Bryson DeChambeau's club speed and ball speed is unbelievable. There's no denying that. But Tiger Woods was doing exactly the same in 2004.
Fresh off helping USA defeat Europe 19-9 at Whistling Straits two weeks ago, DeChambeau did the unthinkable and finished seventh in the World Long Drive Championship last week.
Tiger never did that. Impressive.
Bryson, the PGA Tour's biggest hitter, who averages a clubhead speed of 133mph and a ball speed of 192mph, was hitting drives well over 400 yards on a number of ocassions both at the Ryder Cup and in the World Long Drive Championship.
DeChambeau could "only" manage 391 yards in the Final and his good friend Kyle Berkshire ended up retaining his title with a 422-yard bomb.
Okay, Bryson was also putting up 148mph clubhead speed before the Ryder Cup as he warmed up for the Long Drive competition.
148 mph clubhead speed. 405 yards.— Ryan Lavner (@RyanLavnerGC) September 19, 2021
Imagine the scene if Bryson goes at it like this on the first tee at the Ryder Cup pic.twitter.com/7NFMHEUYXK
While Bryson's club speed and ball speed numbers are incredibly impressive, and unlikely won't be caught anytime soon on the PGA Tour, they are not too dissimilar to what former World No.1 Tiger Woods was producing some 17 years ago.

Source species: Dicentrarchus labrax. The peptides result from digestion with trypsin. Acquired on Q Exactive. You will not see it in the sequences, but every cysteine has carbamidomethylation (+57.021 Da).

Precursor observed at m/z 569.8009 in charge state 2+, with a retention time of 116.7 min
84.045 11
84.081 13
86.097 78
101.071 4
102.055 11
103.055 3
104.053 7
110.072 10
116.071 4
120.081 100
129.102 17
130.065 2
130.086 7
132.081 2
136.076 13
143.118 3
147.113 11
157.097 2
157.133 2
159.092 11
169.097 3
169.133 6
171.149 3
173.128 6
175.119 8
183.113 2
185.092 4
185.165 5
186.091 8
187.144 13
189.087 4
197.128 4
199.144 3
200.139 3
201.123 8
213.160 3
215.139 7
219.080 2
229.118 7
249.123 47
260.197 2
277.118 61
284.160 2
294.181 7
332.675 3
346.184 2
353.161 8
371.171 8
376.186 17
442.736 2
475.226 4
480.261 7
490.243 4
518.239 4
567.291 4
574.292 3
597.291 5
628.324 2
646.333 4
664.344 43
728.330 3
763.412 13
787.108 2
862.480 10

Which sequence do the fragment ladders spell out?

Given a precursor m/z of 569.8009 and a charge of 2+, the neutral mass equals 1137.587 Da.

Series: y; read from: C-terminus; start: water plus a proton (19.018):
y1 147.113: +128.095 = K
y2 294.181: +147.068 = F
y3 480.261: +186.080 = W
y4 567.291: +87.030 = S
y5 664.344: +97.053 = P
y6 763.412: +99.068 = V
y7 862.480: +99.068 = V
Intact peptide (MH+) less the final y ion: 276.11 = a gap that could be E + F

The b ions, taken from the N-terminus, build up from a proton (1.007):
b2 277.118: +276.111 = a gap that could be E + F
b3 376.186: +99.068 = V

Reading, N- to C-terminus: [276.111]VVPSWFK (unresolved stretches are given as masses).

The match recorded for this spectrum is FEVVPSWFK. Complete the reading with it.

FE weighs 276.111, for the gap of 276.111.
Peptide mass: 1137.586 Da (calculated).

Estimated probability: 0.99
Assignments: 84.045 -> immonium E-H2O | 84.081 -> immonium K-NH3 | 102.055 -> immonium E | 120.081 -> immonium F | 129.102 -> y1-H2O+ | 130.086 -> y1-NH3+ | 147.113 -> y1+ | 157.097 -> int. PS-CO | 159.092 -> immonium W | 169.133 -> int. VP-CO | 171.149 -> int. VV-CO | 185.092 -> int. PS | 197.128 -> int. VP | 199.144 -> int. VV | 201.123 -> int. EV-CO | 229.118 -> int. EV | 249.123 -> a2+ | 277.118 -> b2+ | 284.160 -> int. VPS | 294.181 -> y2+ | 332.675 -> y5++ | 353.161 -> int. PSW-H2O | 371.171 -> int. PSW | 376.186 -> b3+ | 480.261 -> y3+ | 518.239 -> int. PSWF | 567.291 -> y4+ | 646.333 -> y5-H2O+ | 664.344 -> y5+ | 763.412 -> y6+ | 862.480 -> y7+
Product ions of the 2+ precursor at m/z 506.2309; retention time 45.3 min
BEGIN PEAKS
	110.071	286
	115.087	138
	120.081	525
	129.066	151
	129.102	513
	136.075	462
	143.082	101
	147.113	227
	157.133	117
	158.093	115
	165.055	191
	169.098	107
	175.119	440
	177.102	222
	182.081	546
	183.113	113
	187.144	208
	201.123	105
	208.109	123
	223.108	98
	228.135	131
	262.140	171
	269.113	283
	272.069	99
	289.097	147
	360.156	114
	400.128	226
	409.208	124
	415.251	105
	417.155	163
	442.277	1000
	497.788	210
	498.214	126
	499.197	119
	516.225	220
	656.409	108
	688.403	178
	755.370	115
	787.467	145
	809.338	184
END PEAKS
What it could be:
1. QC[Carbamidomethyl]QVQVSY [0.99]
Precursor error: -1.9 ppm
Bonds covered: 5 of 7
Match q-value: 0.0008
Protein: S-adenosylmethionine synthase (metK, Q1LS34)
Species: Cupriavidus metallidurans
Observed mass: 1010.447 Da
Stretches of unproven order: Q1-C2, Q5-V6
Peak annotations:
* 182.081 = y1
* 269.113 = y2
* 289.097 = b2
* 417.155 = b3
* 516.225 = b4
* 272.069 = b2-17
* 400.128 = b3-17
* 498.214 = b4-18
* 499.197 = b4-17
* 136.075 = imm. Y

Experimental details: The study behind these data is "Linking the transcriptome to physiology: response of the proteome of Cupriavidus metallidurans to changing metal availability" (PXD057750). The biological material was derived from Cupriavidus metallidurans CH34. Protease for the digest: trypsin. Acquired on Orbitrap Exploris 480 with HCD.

And with remarkably different driver technology, too.
Had no idea this existed until just now: Flightscope numbers from a Tiger drive during a 2004 exhibition round— LKD (@LukeKerrDineen) October 6, 2021
129 mph clubhead speed
185 mph ball speed
Cruising at Bryson speeds almost 20 years before it was cool (and had more in the tank if he wanted it, too) pic.twitter.com/fAoAPcy4zD
Golf journalist Luke Kerr Dineen posted a tweet earlier this week of some of Tiger's Flightscope stats from an exhibition round in 2004.
Woods' club speed number stood at 129mph, so just 4mph shy of DeChambeau, and a ball speed of 185mph, some 7mph short.
DeChambeau has eight PGA Tour titles to his name, which includes one major at the 2020 US Open, and he currently ranks seventh in the world.
Woods has a joint record 82 PGA Tour wins alongside Sam Snead, including 15 major titles.